'People weren't ready for me': Forgotten baseball star threw the game a curve ball

On any given game day, Oracle Park, the home of the San Francisco Giants, is bustling. 

About a block from the ballpark, you'll find Toni Stone Crossing, a street with significantly less foot traffic, but named after a legendary second baseman. 

Few people know Stone's story. 

Stone, who died in 1996, became the first woman to play men's professional baseball. 

When Hank Aaron got called up to the major league, it was Stone who took his place, in the 1940s, as a Black woman, living in a deeply segregated America.

Stone played in the Negro League. Her first team was the San Francisco Sea Lions. 

She later lived in Oakland for nearly two decades. 

Her niece, Maria, still remembers stories Stone shared with her in Oakland. 

"She knew how to throw. She knew how to catch. She didn't think that most girls couldn't play ball with her the way she liked to play," Maria said. "But the boys could."

Stone could play with the best of them. She got a hit off of Satchel Paige, one of the greatest pitchers in baseball history. Hank Aaron called her "a very good baseball player" and Cubs legend Ernie Banks called her game "smooth" but, Stone may have summed her game up best "People weren't ready for me."

Stone was ahead of her time.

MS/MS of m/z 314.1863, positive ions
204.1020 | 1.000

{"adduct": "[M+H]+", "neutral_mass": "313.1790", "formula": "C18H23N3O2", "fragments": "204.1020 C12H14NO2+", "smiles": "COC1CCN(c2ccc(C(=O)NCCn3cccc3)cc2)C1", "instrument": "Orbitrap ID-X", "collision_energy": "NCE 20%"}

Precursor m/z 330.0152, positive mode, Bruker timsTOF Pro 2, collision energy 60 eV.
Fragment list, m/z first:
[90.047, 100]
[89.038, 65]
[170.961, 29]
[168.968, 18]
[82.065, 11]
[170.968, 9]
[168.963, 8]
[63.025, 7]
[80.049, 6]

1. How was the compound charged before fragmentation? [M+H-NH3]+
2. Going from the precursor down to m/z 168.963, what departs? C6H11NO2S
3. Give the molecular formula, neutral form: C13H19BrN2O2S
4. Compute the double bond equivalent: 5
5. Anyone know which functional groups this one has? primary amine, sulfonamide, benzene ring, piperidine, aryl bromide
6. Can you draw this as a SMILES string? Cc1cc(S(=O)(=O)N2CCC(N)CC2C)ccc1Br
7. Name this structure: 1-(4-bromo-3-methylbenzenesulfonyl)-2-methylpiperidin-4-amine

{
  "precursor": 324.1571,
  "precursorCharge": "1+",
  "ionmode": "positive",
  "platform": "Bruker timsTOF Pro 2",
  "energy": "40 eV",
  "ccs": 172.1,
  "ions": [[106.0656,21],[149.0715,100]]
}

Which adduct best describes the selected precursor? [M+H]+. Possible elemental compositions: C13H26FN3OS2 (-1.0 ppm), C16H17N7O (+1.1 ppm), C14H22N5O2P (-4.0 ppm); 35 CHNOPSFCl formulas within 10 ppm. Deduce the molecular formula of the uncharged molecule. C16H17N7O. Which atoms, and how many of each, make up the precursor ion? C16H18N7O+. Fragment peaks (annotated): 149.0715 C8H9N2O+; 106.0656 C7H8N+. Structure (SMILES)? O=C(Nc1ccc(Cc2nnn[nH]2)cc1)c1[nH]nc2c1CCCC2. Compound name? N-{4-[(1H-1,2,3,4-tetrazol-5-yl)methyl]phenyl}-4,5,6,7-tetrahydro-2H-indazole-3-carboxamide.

Playing baseball is hard, playing baseball as the lone Black woman is harder.

Stone was first hired as a promotion to bring people to games. 

"They wanted her to wear a short skirt and almost a see-through blouse," Maria said. She wasn't going to do that. She fought to wear a man's uniform to actually go on the field and play ball with the men."

In a sport known for fast balls and sliders, Stone threw the game a curve ball. 

"She knew what she wanted in life and she fought for it," Maria said. "She wouldn't let anyone get in her way in order to get what she wanted."

At times, Stone was forced to stay in brothels while traveling for road games. Even segregated hotels wouldn't let a woman stay with her male teammates.

"It was a hard struggle for her," Maria said. "In that period of life it was a hard struggle for most women who were in sports, especially Black women."

Now, as the Giants, Stone's favorite team, will play where she once played, Rickwood Field, in Birmingham, Alabama, in a Negro League tribute game. 

Stone's family is adamant she would have done anything to be there. 

Better yet, in true Toni Stone fashion, being there wouldn't have been enough. 

"Knowing my aunt, she would've played," Maria said with a smile. "And she would've been good at it. it would've been a thorn to her because nobody would've wanted her to play and that would've given her more gumption to play to prove to them that she could do it."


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